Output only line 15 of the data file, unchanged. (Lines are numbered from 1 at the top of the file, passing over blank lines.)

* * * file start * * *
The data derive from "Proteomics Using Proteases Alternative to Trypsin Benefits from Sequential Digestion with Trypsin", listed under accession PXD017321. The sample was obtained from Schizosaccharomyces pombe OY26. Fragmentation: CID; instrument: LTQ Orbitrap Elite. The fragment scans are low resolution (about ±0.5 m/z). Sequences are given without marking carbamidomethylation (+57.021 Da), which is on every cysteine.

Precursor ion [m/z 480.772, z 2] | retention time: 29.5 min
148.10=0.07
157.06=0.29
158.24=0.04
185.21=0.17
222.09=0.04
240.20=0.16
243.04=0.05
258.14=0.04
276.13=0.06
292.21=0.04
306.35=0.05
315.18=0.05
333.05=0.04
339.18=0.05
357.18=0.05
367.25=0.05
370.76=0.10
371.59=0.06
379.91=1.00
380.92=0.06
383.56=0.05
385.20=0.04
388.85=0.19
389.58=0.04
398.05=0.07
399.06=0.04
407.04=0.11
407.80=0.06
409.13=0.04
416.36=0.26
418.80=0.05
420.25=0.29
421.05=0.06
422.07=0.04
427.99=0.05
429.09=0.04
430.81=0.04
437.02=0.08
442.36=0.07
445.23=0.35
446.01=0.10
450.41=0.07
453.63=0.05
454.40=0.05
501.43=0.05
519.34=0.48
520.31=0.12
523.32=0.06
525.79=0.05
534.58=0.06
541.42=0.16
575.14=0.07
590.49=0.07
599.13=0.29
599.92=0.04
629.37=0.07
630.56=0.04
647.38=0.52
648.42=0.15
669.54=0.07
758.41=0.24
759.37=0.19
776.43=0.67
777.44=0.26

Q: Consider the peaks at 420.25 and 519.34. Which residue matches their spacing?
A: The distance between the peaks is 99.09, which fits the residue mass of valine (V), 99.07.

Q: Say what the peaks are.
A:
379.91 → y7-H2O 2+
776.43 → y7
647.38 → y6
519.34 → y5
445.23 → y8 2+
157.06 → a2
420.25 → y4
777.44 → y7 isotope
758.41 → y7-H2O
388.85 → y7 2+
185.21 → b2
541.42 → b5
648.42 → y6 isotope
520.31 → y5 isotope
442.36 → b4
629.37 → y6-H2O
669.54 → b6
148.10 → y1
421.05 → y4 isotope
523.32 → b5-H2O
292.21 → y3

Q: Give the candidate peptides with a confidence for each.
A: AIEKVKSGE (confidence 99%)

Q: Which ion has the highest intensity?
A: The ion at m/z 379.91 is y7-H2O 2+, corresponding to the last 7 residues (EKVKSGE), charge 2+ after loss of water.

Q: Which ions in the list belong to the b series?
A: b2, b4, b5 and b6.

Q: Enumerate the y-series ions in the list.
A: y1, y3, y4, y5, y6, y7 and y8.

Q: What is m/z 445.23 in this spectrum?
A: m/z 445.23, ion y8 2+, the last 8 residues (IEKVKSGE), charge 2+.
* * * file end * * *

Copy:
333.05=0.04